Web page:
Medicine for “whiteness”: The ancient cultures of Europe

“It boggles my mind that more people don’t see how we are the same people, who have undergone the same spiritual assault. The only difference between the Red Story and the White Story is we are in different stages of the process of spiritual warfare.”

Activist Lyla June Johnston said this in a moving and epic essay that she published on Facebook two years ago, just months before the struggles of a sovereign Indigenous nation captured the hearts and the imagination of the world when it stood at Standing Rock against Goliath, otherwise known as Big Oil. Lyla June, in fact, arose to greater national renown during that movement for her moving music video which inspired Native American solidarity. The song was also the soundtrack for a popular video that went viral on Facebook depicting the epic women’s prayer march led by my beloved friend, Cheryl Angel.

One of the most moving things to emerge in my life out of my Standing Rock experience was joining a budding conversation in this country concerning a unique way of combating the white supremacy that is gripping this nation. And that response or anecdote is connecting the descendants of the European diaspora in this country with their own deeper cultures and sacred wisdom.

Lyla June’s essay goes on to speak to the struggle she’s faced as a child of both Native and European cultures. She recounts a moving experience connecting with her ancient European ancestors:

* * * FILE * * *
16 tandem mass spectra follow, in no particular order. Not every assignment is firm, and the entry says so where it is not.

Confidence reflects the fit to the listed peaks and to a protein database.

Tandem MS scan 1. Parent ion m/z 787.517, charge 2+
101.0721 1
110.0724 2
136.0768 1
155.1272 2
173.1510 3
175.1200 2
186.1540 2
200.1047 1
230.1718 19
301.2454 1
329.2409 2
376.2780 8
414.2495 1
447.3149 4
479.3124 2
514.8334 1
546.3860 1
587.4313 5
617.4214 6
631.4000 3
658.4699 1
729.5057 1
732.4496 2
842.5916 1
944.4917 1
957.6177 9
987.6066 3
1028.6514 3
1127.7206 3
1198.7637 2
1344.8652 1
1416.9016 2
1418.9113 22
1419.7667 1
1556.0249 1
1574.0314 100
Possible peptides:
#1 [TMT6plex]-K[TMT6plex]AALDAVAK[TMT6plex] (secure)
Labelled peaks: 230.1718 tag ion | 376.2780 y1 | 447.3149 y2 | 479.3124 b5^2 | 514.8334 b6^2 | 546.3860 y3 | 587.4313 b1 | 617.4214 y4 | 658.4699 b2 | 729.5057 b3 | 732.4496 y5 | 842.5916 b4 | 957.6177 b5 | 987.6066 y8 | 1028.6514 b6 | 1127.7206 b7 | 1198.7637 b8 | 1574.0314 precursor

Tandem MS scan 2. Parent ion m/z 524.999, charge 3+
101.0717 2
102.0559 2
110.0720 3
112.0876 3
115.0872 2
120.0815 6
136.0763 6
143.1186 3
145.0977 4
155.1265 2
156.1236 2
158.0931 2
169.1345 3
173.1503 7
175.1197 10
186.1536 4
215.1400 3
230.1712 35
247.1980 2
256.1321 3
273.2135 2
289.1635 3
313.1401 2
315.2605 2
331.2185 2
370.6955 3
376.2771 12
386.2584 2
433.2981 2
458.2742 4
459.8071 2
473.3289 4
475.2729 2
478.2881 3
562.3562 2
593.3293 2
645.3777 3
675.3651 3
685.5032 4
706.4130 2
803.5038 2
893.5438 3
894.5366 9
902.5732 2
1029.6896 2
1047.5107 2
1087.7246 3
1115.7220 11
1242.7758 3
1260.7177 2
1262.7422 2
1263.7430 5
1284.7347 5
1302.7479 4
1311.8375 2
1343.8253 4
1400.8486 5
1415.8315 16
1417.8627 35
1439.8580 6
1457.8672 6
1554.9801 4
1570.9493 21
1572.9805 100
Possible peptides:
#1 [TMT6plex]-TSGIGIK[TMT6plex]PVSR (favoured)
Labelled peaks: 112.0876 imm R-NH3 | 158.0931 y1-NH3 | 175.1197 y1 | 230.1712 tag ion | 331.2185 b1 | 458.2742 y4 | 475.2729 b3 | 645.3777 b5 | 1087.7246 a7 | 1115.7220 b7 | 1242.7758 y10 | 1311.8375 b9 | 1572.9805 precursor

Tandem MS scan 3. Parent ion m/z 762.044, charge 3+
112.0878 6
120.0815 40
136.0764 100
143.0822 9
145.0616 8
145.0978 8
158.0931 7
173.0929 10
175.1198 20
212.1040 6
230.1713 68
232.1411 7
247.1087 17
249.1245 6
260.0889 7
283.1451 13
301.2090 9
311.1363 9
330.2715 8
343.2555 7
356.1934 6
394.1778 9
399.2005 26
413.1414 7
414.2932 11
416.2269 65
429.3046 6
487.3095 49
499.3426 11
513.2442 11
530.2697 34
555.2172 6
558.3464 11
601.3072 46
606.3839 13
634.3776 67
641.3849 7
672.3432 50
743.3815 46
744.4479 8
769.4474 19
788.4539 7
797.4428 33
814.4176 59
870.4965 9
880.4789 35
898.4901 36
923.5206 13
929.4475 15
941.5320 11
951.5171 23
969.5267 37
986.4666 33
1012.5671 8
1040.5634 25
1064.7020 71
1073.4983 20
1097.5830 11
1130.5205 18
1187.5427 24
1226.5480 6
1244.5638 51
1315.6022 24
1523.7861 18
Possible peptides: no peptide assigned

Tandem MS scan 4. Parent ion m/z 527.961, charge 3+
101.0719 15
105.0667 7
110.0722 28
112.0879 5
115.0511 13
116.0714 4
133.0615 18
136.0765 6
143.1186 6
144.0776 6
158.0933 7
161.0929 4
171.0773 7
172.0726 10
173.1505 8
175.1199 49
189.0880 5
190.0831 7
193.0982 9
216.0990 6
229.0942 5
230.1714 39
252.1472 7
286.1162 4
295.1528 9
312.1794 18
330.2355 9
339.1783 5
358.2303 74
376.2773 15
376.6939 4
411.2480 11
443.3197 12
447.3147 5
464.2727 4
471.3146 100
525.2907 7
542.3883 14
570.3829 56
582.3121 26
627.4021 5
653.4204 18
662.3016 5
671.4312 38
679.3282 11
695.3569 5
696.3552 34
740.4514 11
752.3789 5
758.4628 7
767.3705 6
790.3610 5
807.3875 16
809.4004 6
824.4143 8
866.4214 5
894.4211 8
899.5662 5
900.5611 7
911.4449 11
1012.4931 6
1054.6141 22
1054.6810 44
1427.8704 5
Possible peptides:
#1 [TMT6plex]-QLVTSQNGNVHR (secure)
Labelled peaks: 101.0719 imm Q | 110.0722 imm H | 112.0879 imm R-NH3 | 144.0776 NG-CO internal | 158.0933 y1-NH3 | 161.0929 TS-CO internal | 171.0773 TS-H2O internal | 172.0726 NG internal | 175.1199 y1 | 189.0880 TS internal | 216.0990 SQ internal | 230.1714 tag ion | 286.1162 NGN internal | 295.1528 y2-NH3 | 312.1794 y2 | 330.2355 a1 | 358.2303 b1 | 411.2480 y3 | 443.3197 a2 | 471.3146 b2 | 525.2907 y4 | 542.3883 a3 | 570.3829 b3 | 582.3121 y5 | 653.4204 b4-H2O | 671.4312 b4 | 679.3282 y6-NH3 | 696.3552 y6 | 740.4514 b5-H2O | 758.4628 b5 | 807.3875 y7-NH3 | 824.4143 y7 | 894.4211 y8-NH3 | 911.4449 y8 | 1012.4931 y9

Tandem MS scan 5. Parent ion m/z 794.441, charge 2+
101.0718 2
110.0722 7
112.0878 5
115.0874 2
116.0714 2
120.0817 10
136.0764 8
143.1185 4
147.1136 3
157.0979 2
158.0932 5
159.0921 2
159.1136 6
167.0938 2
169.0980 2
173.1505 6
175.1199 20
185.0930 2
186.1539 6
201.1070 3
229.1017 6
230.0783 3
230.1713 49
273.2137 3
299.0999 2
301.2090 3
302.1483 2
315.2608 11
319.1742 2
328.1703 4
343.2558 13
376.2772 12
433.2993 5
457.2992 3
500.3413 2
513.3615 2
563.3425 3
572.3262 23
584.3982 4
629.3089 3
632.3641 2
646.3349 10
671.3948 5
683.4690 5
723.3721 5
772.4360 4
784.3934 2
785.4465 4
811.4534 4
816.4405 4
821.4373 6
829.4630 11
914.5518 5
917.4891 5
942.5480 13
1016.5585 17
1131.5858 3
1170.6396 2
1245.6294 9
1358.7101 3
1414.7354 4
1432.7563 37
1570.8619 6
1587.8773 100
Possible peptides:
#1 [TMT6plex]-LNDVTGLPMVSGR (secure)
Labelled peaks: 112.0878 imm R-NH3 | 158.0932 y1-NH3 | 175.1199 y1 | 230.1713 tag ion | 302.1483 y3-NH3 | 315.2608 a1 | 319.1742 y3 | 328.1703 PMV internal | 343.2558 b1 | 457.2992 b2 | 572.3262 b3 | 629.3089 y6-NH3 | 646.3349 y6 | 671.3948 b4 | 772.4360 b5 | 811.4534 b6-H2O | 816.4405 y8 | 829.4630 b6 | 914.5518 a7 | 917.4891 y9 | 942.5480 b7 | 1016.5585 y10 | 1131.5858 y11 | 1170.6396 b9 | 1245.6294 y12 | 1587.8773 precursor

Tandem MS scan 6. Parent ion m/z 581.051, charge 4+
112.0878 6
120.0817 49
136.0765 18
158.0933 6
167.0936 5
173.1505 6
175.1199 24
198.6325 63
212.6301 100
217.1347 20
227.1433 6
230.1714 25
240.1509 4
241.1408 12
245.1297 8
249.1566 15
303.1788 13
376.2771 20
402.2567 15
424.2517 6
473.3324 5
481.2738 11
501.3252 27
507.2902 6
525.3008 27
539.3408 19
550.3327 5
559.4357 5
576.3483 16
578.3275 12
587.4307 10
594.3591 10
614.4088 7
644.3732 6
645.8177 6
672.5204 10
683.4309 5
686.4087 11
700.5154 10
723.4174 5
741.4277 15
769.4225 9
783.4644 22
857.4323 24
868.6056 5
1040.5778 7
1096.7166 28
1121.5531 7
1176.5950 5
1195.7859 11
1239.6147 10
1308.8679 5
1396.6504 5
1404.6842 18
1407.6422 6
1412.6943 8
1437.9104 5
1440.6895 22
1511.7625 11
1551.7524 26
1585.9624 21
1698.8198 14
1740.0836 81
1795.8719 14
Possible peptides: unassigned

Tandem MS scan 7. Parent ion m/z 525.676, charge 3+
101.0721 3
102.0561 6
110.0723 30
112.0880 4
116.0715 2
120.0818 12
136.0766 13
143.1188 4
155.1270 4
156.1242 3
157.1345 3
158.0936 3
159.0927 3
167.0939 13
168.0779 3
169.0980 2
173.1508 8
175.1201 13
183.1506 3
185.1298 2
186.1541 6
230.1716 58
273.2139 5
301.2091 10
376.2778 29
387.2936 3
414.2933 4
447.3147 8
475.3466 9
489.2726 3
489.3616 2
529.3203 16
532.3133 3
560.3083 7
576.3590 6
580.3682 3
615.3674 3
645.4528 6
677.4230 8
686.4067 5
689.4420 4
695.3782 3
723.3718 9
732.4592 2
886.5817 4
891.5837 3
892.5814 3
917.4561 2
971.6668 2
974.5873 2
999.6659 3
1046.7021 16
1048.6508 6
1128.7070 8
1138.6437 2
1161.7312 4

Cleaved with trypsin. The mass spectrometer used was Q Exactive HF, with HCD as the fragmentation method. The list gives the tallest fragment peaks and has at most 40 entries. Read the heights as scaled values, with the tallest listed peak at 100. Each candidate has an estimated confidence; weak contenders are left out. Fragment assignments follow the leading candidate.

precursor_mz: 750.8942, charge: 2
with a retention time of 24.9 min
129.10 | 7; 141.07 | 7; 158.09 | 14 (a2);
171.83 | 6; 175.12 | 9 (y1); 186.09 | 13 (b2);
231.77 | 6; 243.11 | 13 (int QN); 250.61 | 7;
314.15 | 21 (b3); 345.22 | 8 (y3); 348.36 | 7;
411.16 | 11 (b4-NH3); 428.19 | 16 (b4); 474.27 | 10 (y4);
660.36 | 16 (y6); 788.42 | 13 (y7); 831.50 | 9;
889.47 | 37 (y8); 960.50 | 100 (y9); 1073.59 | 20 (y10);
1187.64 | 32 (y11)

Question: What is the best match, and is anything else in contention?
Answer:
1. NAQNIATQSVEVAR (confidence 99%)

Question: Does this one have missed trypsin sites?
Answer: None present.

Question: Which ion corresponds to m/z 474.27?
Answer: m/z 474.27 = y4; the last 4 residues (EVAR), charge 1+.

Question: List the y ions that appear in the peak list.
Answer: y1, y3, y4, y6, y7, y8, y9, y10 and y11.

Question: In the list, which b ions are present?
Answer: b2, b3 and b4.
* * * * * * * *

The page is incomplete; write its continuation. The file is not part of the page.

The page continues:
They sang to me of their life before the witch trials and before the crusades. They spoke to me of a time before serfdoms and before Roman tithes. They spoke to me of a time before the plague; before the Medici; before the guillotine; a time before their people were extinguished or enslaved by dark forces. They spoke to me of a time before the English language existed. A time most of us have forgotten.

This is a song that I’ve heard many times in my life. I even wrote about momentarily feeling a cellular memory of the witch trials in a blog post I wrote about holding ceremony in a park in Missouri days before I left for my first trip to Standing Rock. And The White Goddess, Ceridwen appears in my dreams and meditations often, introduced to me by my own vivacious Scots-Irish-Welsh maternal grandmother decades after she left mortal existence.

Side wink: When I went to research this previously unknown-to-me goddess spirit that showed up in my meditations a few years ago do you know what I found? The most famous poem about her was written by a Victorian poet, Thomas Love Peacock, of my father’s English clan. And in fact, Welsh mythological traditions depict her son Morfran’s horse as Guelwgan Gohoewgein or ‘Silver-White, Proud and Fair,’ famous as one of the Three Lover’s Horses of Britain. The name for White Horse Medicine was given to me in a vision years and years ago.